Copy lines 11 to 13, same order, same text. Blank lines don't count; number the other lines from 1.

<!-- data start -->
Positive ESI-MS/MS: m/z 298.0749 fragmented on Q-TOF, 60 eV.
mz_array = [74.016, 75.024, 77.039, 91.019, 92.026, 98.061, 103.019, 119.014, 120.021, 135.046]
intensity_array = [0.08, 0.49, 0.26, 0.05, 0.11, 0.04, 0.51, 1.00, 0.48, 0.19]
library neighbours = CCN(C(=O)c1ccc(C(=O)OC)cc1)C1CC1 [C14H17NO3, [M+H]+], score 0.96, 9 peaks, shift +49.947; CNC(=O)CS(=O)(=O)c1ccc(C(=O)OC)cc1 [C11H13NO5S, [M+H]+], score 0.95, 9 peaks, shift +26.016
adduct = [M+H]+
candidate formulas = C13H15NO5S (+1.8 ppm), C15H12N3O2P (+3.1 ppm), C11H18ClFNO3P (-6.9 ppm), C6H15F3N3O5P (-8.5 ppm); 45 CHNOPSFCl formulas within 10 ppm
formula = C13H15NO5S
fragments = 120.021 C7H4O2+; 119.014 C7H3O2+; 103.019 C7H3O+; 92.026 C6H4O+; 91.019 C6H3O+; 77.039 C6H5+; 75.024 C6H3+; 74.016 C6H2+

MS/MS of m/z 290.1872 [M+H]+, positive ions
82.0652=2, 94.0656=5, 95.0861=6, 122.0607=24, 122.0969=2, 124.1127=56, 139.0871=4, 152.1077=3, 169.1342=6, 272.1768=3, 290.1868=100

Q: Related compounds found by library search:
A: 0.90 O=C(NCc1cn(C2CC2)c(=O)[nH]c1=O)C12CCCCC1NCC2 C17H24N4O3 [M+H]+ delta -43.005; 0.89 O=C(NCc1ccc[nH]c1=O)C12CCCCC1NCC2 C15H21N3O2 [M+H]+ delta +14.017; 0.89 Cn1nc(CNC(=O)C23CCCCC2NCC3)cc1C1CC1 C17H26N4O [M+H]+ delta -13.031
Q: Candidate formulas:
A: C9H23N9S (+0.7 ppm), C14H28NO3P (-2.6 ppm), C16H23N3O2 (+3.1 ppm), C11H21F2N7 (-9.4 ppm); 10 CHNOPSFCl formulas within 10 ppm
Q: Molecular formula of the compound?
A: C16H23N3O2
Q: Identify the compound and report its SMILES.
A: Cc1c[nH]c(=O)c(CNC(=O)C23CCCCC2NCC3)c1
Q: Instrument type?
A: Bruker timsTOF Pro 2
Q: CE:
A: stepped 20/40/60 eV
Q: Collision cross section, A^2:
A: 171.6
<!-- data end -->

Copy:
Q: Related compounds found by library search:
A: 0.90 O=C(NCc1cn(C2CC2)c(=O)[nH]c1=O)C12CCCCC1NCC2 C17H24N4O3 [M+H]+ delta -43.005; 0.89 O=C(NCc1ccc[nH]c1=O)C12CCCCC1NCC2 C15H21N3O2 [M+H]+ delta +14.017; 0.89 Cn1nc(CNC(=O)C23CCCCC2NCC3)cc1C1CC1 C17H26N4O [M+H]+ delta -13.031
Q: Candidate formulas: